What makes a man useful? What makes a corpse worth anything? These are the underlying questions behind the “make what you will of it” indie film, Swiss Army Man, directed and written by Dan Kwan and Daniel Scheinert (or “Daniels,” for short).
The other “Daniels” of this film, Daniel Radcliffe and Paul Dano (close enough), serve as the leads of Swiss Army Man, which centers around a suicidal man trapped in the wilderness (Hank, played by Dano) who discovers a corpse with magical powers (“Mannie”, played by Radcliffe) to help him get home and maybe even understand himself a bit better.
The film kicks off with just a taste of its weirdness in the first five minutes, so you can’t fault the movie for any kind of escalating silliness that will undoubtedly offend most of you at some point. The journey of these two characters is two-fold: to survive, Hank must unlock the corpse’s mysterious “swiss army knife” tools, of which I won’t spoil because that would rob some of the fun. But to get ahold of these powers, he must teach the corpse the world he has forgotten, which involves everything from basic language to talking to a cute girl on a bus (yes, this film gets quite strange).
Then the journey becomes three-fold, in that the character of Hank is given a referendum by what must surely be a fantasy in his own head…right?
The dueling logic within Swiss Army Man is probably its least interesting feature, but the second and third act does well to let viewers lose themselves in the uncertainty. With every fart and genital joke that will spur a walkout from someone in the audience, the movie veers back on course with some of the most beautiful storytelling and set pieces you’ll see in 2016. It comes off as an experiment in how far the film can go in making itself as disturbing as possible, only for it to rejuvenate itself with a stunning set piece boosted by Manchester Orchestra’s brilliant soundtrack (aided by Dano and Radcliffe’s own voices).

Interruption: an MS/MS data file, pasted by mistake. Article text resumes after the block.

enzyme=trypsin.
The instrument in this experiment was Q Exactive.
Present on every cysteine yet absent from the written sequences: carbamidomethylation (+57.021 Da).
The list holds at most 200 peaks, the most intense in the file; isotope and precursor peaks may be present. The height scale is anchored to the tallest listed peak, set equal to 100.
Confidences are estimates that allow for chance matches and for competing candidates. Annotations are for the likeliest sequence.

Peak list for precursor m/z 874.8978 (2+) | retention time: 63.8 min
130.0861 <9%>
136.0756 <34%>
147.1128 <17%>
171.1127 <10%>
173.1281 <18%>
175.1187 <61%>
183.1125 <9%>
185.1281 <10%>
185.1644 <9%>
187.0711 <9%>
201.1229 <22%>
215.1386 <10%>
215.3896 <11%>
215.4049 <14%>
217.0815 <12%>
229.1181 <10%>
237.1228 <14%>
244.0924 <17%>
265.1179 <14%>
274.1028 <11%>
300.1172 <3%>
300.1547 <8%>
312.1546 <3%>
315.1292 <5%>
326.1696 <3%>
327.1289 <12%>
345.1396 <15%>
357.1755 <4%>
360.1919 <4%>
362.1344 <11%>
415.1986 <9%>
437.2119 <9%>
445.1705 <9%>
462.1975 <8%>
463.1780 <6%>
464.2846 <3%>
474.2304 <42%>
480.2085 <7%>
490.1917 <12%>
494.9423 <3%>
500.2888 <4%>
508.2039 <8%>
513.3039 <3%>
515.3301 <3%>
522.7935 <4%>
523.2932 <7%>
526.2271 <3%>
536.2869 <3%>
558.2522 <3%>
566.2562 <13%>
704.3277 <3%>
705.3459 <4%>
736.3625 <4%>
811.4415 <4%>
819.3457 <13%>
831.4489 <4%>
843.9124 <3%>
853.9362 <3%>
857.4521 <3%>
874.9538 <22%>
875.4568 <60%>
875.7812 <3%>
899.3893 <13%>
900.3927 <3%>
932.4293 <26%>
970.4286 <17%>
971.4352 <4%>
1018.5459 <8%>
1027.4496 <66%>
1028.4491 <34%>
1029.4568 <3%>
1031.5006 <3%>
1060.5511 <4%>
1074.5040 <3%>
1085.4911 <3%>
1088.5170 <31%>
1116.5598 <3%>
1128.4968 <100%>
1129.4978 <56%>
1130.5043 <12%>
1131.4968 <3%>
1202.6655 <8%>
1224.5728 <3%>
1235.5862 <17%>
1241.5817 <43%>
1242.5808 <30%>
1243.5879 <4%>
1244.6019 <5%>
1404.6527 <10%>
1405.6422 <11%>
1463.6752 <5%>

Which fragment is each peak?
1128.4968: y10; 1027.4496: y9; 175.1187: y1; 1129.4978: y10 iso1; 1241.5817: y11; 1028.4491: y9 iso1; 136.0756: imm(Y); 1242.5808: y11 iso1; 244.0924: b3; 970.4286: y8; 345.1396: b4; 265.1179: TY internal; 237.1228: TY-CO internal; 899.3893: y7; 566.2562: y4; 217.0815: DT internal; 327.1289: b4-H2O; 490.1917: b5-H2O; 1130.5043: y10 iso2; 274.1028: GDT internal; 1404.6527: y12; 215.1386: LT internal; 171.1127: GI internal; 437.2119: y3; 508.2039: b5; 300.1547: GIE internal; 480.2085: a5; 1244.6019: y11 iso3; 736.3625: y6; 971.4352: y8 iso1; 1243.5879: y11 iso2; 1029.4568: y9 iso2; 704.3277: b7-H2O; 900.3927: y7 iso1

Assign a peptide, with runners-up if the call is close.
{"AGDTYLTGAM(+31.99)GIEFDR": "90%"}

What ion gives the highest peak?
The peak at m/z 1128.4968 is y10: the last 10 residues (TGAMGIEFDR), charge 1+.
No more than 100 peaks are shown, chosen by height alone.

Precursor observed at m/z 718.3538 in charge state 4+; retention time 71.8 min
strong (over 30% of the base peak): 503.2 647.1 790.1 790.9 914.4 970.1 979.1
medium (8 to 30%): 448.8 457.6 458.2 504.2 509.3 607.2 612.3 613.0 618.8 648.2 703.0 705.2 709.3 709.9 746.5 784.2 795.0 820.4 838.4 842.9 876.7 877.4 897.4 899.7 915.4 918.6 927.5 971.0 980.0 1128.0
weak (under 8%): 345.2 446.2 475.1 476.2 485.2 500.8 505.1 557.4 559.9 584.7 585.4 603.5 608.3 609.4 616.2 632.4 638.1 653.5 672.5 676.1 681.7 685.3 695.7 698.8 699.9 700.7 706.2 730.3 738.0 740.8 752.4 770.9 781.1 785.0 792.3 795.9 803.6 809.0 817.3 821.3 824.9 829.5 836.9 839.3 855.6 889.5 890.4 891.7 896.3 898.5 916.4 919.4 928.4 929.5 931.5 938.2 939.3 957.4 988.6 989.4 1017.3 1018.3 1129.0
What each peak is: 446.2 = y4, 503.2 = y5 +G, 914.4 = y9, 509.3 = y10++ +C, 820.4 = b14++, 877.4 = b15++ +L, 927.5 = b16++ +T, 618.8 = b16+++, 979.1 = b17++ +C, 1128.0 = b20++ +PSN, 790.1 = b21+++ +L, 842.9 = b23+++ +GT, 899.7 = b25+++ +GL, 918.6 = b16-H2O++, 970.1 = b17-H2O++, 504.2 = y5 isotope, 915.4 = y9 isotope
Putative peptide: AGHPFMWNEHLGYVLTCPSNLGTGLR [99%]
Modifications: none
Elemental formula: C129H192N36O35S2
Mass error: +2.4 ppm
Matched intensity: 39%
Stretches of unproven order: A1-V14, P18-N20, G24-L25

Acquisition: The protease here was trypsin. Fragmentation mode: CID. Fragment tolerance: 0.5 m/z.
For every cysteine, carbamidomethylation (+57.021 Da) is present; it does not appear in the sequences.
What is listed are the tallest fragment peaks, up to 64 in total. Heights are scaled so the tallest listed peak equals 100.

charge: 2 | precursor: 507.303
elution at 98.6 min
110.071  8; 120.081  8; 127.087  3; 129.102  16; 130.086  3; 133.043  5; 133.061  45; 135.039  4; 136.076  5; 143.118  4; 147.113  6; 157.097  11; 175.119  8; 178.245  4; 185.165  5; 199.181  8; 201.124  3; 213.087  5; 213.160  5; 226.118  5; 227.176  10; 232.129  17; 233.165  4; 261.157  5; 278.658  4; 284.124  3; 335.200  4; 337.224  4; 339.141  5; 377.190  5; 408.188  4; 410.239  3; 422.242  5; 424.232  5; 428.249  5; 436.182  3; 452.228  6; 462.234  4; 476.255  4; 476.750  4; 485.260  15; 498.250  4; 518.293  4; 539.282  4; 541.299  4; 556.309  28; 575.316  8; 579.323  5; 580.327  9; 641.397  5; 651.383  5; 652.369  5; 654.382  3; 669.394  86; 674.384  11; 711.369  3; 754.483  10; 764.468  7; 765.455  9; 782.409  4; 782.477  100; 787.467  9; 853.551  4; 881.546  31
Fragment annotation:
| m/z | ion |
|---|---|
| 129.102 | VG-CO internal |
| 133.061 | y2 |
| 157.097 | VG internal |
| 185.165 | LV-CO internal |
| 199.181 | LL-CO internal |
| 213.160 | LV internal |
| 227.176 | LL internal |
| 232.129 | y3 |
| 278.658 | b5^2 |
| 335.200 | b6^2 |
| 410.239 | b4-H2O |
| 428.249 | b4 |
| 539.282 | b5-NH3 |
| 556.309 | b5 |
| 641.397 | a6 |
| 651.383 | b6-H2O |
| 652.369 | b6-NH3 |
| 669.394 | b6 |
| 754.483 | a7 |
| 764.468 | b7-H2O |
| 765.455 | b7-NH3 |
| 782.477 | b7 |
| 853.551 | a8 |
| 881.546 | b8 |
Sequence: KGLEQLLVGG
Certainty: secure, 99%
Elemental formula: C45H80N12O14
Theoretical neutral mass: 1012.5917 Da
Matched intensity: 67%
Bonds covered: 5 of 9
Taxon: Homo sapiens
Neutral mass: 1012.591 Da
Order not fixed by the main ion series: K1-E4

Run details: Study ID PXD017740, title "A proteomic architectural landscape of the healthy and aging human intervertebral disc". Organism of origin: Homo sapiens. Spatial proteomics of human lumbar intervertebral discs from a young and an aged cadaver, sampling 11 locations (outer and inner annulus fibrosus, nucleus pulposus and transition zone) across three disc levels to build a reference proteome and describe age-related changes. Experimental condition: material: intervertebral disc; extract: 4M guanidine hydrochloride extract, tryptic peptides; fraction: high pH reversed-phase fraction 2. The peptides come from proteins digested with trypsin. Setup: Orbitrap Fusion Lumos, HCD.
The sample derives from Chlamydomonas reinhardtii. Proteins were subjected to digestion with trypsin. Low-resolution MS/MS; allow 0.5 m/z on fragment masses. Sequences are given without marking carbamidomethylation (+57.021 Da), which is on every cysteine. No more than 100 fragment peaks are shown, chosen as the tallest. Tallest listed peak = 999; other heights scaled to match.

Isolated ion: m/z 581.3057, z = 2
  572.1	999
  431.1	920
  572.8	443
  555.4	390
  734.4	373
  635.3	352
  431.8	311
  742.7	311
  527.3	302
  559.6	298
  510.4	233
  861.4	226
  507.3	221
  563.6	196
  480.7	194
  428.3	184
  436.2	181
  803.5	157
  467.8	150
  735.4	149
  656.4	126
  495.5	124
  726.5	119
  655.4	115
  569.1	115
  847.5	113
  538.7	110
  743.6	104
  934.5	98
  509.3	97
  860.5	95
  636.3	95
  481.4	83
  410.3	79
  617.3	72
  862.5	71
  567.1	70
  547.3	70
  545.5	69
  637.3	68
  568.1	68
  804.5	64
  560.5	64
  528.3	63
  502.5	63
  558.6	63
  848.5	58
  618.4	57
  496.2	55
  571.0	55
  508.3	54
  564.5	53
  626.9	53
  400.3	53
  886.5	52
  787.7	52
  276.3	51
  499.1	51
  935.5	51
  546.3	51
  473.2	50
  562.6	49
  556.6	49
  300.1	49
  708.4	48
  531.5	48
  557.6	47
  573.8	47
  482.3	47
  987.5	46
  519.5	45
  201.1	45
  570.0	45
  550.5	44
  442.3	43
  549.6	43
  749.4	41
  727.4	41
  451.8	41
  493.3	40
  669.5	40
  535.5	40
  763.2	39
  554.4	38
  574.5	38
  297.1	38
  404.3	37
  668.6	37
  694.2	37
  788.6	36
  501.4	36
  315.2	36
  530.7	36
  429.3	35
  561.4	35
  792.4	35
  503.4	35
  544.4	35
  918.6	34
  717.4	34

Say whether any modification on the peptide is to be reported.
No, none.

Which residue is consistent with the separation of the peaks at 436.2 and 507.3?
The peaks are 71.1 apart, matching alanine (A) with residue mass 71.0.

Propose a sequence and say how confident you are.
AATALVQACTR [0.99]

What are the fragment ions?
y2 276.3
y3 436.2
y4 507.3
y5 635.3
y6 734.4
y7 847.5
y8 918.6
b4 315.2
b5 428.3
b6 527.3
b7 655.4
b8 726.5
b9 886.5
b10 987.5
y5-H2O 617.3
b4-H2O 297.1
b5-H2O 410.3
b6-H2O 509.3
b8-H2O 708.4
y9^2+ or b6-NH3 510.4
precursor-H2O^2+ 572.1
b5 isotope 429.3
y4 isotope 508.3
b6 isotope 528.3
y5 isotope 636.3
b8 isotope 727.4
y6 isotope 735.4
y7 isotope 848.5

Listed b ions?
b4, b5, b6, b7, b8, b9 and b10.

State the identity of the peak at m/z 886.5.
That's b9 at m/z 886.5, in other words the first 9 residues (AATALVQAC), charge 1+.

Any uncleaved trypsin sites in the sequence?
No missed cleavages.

Many different people will glean many different things from Swiss Army Man, including simplistic commentary on loneliness, repressive behavior, and to be even more on the nose, fear. These are all very basic ideas, but they’re executed in an unforgettable, thrilling, and believable fashion, a feat exemplified by a career-high performance for Radcliffe and a business-as-usual Dano who seldom misfires as an actor.
But one of this film’s more unique messages addresses how the world reacts to the ideas of imagination and creativity in a way that conflicts with the creative person who wields it. It’s a great subversion of the genre in how this all plays out toward the end of the film, and it will likely spark some fascinating discussion around whether or not the final shot is the best one possible for this movie.
Either way, Swiss Army Man is a must-see for film-lovers and a hit-or-miss experience for casual moviegoers. The easily offended will be offended easily, but those who stick around will be greatly rewarded.
- This was a very physically demanding movie for Radcliffe, who insisted on being in every single shot of the movie (with a dummy used for some sequences, of course). Sadly, I’m not hopeful for any Oscar attention coming Radcliffe’s way for this movie.
- My favorite soundtrack of 2016, easily (listened to it while writing this entire review). Courtesy of Andy Hull of Manchester Orchestra and Robert McDowell.
- Part of the movie was filmed in the Redwoods (so in my backyard). For those of you who’ve seen the film, you know why that is definitely a bit unsettling.
- If you want more Radcliffe and Dano starring in a film together, check out What If from 2013. It’s not half bad.
- Finally, someone points out that Shane Carruth just shows up in every movie, even the ones he doesn’t direct.
I’m Jon and thanks for reading this. You can subscribe to my posts by clicking “Follow” in the right sidebar. Or just say hey on Twitter! @JonNegroni